In other words, genetic medicine is the active catalyst that is already motivating different medical specialties to interact more closely to assess and diagnose certain types of diseases. At the forefront of this trend are progressive radiologists and pathologists-specifically those working with molecular imaging and molecular pathology. For example, in leading academic centers, it is growing ever more common for the neuropathologist and the neuroradiologist to review each other’s images before signing out their respective cases. In some laboratory settings, these two subspecialists are already developing a single, integrated report that goes to the referring physician.
Healthcare informatics is another channel of innovation propelling multi-modality diagnostics forward. Independent of pathology and radiology, there are informaticians pulling together disparate sets of patient data, then running this data through sophisticated software algorithms to develop diagnostic information that gives the patient’s physician new knowledge. Within the field of healthcare informatics, these innovators constantly describe their work as bringing together multiple modalities of data. Dark Daily readers should note that this effort is happening outside of the pathology and radiology specialties. It is an external trend to both professions.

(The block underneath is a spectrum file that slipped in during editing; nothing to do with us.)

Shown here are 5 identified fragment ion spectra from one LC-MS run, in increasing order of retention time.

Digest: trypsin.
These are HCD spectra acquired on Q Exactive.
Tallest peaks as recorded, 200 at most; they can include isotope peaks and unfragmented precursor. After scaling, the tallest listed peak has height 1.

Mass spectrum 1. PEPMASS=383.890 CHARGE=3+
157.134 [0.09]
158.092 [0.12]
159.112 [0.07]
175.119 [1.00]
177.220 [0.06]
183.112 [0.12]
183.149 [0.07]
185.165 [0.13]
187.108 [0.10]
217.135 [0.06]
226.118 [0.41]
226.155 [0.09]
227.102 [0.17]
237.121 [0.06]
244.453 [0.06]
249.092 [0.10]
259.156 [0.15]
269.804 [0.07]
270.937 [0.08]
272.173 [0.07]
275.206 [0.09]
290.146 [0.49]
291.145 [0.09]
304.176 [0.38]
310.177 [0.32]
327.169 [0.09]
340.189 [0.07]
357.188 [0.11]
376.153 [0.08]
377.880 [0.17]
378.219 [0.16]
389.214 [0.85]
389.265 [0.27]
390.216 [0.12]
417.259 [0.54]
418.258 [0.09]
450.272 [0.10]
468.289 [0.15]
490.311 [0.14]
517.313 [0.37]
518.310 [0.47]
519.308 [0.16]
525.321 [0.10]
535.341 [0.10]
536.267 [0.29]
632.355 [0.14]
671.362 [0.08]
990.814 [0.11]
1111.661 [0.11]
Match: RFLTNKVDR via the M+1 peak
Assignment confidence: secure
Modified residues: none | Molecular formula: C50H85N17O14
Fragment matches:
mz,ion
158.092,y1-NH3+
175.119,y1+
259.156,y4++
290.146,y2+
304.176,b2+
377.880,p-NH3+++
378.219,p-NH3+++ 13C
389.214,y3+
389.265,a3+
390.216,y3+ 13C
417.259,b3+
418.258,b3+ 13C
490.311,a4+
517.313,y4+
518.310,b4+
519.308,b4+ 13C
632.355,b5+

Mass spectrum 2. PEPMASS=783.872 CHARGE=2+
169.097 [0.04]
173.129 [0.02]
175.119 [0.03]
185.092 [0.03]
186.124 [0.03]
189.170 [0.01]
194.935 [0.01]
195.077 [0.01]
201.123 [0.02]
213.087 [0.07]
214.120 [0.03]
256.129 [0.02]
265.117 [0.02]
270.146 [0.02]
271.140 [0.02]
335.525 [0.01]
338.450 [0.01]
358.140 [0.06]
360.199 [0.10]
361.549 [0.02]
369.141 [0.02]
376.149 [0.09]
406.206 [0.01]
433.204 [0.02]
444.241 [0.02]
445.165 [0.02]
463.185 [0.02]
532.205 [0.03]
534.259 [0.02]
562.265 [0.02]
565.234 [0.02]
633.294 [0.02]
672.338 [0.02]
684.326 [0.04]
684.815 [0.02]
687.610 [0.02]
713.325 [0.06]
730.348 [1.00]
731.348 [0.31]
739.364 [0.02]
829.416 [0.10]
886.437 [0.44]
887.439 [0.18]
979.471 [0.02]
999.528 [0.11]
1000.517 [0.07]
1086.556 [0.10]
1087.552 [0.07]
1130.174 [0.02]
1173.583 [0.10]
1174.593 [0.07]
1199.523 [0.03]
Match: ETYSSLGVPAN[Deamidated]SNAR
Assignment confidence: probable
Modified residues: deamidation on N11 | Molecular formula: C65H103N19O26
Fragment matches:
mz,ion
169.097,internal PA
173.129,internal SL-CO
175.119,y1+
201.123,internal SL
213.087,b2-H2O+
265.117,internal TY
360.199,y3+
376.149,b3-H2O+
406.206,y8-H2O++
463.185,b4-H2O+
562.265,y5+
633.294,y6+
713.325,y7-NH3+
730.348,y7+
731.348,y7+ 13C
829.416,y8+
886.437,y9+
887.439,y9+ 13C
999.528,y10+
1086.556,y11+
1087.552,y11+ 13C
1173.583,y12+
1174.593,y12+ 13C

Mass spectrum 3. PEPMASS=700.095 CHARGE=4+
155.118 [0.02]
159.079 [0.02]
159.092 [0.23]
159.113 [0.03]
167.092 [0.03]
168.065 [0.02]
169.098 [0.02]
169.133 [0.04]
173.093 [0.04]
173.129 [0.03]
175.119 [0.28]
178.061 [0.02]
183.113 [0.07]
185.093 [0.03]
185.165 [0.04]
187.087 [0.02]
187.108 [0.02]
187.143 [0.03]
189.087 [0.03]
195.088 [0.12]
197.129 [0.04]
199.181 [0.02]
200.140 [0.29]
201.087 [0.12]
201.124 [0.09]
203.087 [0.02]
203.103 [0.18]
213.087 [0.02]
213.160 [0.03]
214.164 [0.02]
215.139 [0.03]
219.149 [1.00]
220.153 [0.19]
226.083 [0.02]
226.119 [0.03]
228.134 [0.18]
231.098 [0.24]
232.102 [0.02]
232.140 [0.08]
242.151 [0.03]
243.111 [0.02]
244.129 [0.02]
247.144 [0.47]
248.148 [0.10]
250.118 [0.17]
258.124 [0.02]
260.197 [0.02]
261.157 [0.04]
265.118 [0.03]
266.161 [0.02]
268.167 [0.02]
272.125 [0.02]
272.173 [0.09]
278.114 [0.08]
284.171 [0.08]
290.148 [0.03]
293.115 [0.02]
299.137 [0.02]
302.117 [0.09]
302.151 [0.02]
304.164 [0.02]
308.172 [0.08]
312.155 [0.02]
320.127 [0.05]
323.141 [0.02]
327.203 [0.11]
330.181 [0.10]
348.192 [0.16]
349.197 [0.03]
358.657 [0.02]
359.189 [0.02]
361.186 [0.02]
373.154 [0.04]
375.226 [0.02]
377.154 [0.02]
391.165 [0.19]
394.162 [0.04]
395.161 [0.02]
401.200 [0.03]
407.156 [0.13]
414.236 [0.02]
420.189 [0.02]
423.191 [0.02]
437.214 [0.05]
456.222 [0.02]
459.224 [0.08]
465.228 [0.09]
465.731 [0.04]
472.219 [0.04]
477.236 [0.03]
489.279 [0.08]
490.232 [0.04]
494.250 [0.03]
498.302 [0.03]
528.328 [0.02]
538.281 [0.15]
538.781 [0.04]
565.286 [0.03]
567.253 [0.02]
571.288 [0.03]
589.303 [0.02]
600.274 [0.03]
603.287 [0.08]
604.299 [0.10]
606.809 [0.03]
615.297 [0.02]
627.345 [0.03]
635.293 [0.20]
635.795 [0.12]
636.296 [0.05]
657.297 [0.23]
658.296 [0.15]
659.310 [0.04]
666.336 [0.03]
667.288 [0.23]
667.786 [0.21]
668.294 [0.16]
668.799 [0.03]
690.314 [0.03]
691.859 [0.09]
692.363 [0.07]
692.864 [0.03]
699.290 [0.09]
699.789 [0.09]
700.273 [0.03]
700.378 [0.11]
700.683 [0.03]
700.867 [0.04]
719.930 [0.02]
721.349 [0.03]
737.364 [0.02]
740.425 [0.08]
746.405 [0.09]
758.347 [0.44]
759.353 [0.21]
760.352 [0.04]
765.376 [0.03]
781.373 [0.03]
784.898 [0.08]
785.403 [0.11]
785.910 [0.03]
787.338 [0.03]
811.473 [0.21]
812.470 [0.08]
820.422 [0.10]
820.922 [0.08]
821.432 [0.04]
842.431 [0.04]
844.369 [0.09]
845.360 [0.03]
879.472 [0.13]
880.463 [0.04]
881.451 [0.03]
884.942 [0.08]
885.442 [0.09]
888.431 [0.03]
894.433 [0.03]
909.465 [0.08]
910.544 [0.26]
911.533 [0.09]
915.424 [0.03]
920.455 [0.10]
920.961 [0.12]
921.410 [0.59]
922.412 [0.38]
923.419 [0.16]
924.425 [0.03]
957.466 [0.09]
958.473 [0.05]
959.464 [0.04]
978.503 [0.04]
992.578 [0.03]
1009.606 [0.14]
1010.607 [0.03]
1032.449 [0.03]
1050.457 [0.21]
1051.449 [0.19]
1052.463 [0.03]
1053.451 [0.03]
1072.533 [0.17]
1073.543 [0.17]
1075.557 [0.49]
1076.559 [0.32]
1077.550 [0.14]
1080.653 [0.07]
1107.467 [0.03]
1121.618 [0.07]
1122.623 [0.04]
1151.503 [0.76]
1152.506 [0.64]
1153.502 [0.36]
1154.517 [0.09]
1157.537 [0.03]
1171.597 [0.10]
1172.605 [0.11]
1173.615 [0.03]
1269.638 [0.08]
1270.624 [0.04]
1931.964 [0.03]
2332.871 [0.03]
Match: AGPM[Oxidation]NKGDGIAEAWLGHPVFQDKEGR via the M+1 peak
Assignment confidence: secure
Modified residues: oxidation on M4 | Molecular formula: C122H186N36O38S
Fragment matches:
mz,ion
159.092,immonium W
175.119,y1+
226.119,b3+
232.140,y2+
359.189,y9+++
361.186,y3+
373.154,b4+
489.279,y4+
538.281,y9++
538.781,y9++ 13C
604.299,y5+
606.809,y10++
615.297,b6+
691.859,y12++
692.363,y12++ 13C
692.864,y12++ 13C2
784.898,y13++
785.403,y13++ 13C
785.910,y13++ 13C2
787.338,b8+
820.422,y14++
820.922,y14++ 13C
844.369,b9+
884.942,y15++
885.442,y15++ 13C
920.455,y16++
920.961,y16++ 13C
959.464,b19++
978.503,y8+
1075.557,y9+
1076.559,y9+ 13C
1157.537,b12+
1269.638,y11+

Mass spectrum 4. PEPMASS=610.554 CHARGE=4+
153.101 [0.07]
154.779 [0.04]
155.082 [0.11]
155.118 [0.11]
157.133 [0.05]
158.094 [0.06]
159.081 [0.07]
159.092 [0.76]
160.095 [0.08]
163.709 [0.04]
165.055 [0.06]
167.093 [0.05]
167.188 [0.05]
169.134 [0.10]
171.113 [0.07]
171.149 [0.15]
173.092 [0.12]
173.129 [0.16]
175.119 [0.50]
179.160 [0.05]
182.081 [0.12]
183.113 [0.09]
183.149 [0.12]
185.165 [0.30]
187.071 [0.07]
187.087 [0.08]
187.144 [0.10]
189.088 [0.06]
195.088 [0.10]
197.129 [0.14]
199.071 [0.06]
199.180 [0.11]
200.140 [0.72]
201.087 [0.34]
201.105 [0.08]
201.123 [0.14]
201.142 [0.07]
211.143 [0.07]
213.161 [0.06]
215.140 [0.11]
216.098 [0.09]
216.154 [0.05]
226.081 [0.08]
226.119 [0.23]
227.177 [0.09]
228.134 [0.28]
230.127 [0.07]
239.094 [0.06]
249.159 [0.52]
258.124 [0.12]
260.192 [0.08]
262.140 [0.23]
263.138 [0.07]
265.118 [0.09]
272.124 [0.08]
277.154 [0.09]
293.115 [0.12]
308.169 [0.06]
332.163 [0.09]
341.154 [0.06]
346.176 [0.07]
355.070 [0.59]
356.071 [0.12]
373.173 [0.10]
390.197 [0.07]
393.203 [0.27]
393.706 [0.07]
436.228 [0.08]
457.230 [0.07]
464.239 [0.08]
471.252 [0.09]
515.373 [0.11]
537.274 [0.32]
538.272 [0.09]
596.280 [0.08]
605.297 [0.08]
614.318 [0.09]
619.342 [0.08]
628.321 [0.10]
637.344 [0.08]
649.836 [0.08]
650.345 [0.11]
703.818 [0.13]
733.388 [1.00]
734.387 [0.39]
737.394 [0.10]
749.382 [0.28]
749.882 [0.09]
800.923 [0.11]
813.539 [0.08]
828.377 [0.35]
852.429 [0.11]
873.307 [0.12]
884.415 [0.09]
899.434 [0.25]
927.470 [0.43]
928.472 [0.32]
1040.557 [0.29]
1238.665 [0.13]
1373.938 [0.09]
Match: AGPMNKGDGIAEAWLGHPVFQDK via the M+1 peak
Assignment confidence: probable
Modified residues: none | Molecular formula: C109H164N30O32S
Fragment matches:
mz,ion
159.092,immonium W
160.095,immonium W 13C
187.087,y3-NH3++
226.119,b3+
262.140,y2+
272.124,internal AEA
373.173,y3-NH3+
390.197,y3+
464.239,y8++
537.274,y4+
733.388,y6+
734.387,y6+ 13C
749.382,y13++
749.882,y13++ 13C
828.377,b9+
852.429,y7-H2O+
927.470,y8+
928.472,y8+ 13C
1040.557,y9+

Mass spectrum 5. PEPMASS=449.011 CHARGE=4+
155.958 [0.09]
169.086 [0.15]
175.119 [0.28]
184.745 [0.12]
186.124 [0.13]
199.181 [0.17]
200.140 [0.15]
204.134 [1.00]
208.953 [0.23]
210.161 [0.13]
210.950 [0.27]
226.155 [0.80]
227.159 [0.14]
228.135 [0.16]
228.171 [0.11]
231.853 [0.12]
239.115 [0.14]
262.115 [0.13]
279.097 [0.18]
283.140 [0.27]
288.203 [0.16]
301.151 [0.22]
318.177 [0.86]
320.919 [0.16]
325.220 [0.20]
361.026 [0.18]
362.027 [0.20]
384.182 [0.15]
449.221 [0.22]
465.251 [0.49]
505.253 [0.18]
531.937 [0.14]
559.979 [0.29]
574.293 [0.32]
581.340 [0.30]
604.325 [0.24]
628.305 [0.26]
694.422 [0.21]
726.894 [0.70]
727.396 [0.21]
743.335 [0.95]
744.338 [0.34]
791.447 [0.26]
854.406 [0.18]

Those interested in learning more about multi-modality diagnosis have two resources. In a recent issue of The Dark Report, a detailed intelligence briefing was published on this topic under the title “Multi-Modality Diagnosis Heading for Lab Medicine.” Dark Daily subscribers who would like a complementary copy of this intelligence briefing should contact Ron Martin at firstname.lastname@example.org.